While the priority must be tackling the health and economic fallout from COVID-19, security professionals should not overlook protective security issues, including people’s frustration over the lockdowns and economic hardships, such as loss of jobs, lack of income and inability to travel for business needs, potentially abetting to radicalisation and criminality.
Beyond Europe, the Islamic State and other related groups are seeking to recoup ground in Iran and Syria, exploiting the fact that the governments of both countries are focusing on combatting COVID-19.
Terrorist groups have provided guidelines for their followers to prevent the spread of the illness, with Al-Qaeda even highlighting in its message that “Islam is a hygiene-oriented religion,” but in addition to recognising the threat posed by COVID-19, their messages also make it clear that both of these groups are savvy enough to utilise the global upheaval that may result from the spread of the pandemic to persuade more recruits to join their ranks, as well as to exploit the situation to plan and perform targeted attacks.
Al-Qaeda has called on people, including those from the “Western World”, to use their time in self-isolation to convert to Islam and radicalisation.
But the Islamic State has gone so far as to urge its followers to actively continue to wage global jihad and to take advantage of countries’ overburdened security capabilities to launch attacks.
It is clear that terrorist groups, who thrive from instability and chaos, will continue to do so in this current climate.
Iraq is of a particular concern as it struggles to form a government after the appointment of a third prime minister and as oil prices, its main source of income, has collapsed due to COVID-19.
The virus has an impact on fragile countries and individuals and gives terrorist groups new room to breathe, as does the increase of criminal activity.
In light of the riots in the USA and the UK, we have also seen tensions mount, with violence and vandalism on the rise, as clearly documented in the news.
I hope we do not lose sight of the security risks to major events, currently and moving forwards, as we focus, quite rightly, on the immediate health and social impact of COVID-19.
It is paramount to understand that many venues, stadiums and arenas have a lower workforce footfall whilst employees are working remotely and events are on hold, making such locations attractive to criminals. Despite many locations remaining non-operational, it is important to keep security provisions deployed and ensure increased awareness of such criminality.
We must prevent the one crisis ending up producing far more.
COVID-19 has shown that many countries have trouble testing, tracking and treating a pandemic or sustaining a supply of PPE for healthcare workers and the general public in some countries.
This in turn may pave the way for biological attacks. Damage to humans and economies could be “significantly higher” than that of a “traditional” terrorist attack in many cases, as COVID-19 has proven it causes global disruption on a massive scale.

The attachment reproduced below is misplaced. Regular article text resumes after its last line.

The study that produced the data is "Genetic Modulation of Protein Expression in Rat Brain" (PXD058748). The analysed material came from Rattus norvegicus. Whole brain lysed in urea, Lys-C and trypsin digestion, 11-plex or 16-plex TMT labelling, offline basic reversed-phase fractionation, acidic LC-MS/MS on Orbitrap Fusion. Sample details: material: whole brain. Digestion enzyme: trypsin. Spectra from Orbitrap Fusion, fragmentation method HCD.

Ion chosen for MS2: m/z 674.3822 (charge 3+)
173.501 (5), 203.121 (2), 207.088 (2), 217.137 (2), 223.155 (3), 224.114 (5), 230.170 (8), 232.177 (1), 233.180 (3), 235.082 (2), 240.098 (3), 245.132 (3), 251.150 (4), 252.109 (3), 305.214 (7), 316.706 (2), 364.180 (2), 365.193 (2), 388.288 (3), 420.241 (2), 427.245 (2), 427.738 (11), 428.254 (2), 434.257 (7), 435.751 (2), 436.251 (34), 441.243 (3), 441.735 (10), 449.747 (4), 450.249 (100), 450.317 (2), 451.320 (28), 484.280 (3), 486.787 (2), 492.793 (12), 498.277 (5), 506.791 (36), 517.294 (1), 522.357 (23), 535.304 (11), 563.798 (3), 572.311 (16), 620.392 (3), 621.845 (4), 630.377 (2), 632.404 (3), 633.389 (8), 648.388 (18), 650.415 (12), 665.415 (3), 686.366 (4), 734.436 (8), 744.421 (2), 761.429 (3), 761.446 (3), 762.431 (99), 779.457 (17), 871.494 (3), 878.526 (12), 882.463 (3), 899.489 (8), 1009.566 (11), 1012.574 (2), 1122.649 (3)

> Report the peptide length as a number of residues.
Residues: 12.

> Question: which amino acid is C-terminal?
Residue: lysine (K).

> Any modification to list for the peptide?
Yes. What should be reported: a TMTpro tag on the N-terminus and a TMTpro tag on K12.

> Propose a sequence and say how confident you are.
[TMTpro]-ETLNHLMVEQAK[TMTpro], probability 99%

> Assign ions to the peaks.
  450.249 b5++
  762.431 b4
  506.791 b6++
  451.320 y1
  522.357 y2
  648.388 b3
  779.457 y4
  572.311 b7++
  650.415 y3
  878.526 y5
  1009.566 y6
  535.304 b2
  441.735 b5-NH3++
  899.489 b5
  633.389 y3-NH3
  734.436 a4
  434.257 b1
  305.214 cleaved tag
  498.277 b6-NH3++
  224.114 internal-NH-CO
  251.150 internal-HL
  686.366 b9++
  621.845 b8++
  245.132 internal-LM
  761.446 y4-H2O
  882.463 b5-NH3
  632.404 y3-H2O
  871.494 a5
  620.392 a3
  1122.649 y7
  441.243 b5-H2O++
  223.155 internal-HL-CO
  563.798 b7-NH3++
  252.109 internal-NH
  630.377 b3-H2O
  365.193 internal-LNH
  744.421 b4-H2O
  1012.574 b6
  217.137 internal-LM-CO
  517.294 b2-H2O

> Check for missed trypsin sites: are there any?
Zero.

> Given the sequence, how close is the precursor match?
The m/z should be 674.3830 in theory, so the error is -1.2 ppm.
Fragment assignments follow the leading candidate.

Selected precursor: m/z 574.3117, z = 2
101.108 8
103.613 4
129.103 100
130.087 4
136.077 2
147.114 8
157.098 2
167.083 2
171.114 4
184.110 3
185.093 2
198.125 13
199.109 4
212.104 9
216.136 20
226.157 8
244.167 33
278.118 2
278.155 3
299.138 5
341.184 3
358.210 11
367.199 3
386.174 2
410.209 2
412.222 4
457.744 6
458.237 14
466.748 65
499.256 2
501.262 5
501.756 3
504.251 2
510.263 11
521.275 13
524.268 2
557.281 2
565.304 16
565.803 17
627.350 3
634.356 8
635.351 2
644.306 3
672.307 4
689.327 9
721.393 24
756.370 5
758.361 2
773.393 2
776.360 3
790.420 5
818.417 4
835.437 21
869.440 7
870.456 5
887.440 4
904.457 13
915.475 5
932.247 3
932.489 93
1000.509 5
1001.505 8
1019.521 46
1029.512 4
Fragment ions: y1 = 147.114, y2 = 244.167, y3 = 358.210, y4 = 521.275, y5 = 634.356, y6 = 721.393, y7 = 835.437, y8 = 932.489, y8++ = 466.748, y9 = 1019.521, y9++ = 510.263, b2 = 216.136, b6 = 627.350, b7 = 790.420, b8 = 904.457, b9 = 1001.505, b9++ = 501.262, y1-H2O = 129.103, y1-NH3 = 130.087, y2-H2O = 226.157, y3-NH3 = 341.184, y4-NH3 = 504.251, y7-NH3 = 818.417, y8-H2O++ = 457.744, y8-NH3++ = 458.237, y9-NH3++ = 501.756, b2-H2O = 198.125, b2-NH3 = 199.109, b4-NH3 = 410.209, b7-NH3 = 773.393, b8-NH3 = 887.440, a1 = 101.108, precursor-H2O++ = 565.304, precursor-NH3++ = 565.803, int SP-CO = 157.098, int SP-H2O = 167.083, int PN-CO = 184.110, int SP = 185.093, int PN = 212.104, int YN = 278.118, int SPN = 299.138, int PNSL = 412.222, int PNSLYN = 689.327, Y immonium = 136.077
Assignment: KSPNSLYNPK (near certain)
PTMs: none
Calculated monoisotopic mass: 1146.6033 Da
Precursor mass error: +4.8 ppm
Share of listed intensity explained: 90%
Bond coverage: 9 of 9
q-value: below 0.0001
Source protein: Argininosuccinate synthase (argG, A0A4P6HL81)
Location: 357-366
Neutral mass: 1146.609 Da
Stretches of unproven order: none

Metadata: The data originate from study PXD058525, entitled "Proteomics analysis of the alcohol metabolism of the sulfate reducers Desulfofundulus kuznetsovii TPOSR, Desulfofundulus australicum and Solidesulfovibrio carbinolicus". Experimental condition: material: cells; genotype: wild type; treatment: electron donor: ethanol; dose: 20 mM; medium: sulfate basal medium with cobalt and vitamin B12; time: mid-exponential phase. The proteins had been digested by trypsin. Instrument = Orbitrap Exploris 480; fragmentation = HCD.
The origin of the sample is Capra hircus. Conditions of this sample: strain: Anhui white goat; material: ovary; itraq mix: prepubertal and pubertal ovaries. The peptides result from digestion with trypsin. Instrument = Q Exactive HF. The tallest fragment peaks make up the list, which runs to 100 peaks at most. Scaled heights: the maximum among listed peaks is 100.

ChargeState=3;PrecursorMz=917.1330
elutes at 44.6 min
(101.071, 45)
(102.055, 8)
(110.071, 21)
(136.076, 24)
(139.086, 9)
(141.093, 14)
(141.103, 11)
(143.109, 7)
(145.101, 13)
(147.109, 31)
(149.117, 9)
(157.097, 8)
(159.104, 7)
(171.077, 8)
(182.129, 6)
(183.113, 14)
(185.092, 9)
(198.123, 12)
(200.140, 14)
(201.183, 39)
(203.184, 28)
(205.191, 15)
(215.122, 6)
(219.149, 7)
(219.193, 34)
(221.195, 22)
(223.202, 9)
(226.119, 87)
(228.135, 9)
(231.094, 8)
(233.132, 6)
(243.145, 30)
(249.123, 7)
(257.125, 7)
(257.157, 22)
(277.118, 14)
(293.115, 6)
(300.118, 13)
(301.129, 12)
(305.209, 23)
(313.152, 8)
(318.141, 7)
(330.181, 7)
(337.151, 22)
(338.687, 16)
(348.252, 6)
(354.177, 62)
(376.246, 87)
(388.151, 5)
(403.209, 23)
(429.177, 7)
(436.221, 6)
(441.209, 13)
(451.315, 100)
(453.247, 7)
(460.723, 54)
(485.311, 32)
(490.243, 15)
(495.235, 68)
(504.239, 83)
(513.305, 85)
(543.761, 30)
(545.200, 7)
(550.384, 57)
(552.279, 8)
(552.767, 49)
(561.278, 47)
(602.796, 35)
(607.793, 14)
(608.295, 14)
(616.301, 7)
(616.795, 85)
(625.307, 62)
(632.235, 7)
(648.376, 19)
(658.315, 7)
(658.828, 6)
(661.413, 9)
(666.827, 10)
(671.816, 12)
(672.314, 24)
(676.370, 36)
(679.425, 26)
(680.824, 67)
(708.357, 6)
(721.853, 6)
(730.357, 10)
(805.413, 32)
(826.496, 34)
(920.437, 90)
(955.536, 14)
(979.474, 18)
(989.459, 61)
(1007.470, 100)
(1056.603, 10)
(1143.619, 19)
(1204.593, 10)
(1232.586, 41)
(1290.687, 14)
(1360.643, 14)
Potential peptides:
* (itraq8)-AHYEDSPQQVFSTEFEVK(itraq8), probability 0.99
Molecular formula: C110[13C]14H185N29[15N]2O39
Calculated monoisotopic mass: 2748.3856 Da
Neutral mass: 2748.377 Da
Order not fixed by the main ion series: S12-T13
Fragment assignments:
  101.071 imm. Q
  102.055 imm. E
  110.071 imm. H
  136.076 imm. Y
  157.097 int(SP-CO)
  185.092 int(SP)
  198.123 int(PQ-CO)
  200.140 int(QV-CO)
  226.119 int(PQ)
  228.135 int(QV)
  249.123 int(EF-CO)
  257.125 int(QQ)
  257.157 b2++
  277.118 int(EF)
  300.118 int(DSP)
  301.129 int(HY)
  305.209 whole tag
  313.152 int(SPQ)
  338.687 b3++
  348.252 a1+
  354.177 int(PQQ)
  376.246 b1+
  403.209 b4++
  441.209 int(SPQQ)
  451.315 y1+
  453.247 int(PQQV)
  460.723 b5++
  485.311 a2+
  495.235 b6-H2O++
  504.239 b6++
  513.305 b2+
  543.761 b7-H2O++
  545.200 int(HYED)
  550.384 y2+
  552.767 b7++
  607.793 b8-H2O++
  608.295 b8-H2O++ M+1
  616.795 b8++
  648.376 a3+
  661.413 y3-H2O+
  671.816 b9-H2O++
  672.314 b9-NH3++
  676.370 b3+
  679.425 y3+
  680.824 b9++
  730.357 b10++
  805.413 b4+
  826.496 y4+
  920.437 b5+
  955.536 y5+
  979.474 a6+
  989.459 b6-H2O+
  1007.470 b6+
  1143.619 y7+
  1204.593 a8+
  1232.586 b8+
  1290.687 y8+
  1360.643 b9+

The worsening conditions in Pakistan brought on by COVID-19 are causing an increase in terrorism and criminal activity within this country.
Pakistani-based terrorist groups are currently approaching people who have been affected by COVID-19 whilst offering to provide essential services and assistance to these individuals.
In return, they gain the loyalty of local populations and access to a new pool of recruits for their efforts to set up an Islamist government in the contested territory of Kashmir.
The efforts by terrorist groups have led to an increase in the number of terrorist training camps in this region.
We are seeing similar recruitment tactics in other parts of the continent and other parts of the world.
In Turkey for example, Islamic State recruiters are targeting migrants from Turkmenistan who have lost their jobs as a result of the pandemic.
The Islamic State frequently recruits unemployed and disillusioned individuals to join its efforts to create an independent state dedicated to the teachings of its extremist brand of Sunni Islam.
Terrorist and organised crime groups have shown this tactic before, but now that more and more people are suffering financial hardships due to lack of employment, these tactics are likely to become more effective for such groups.
Across the developing world, COVID-19 is magnifying existing social problems, worsening food and financial shortages that give rise to terrorist activity and organised crime.
It is important we do not lose sight of the increased likelihood of criminal activity at our future events, within our quieter arenas, stadiums and venues, specifically those of a high-profile nature, regardless of the location.
Despite security resources being utilised to ensure PPE is adhered to and I envisage more of this moving forwards, we must not lose sight that security resources are deployed in the first instance to protect, implementing PPE checks as secondary.
As security management professionals we must ensure our security risk assessments are reviewed and updated, due to the increased likelihood of criminality at our current venues and future events.
Event organisers and venue directors should ensure that these topics are addressed during risk discussions by their security managers and implemented into revised security risk assessments.
We should not overlook the importance of awareness of the real world threat of increased criminal activity taking place at future events, or within our venues, due to the COVID-19 pandemic.
Adam Green ASyl has been a security management professional for 18 years across six continents. Adam can be contacted via his LinkedIn profile here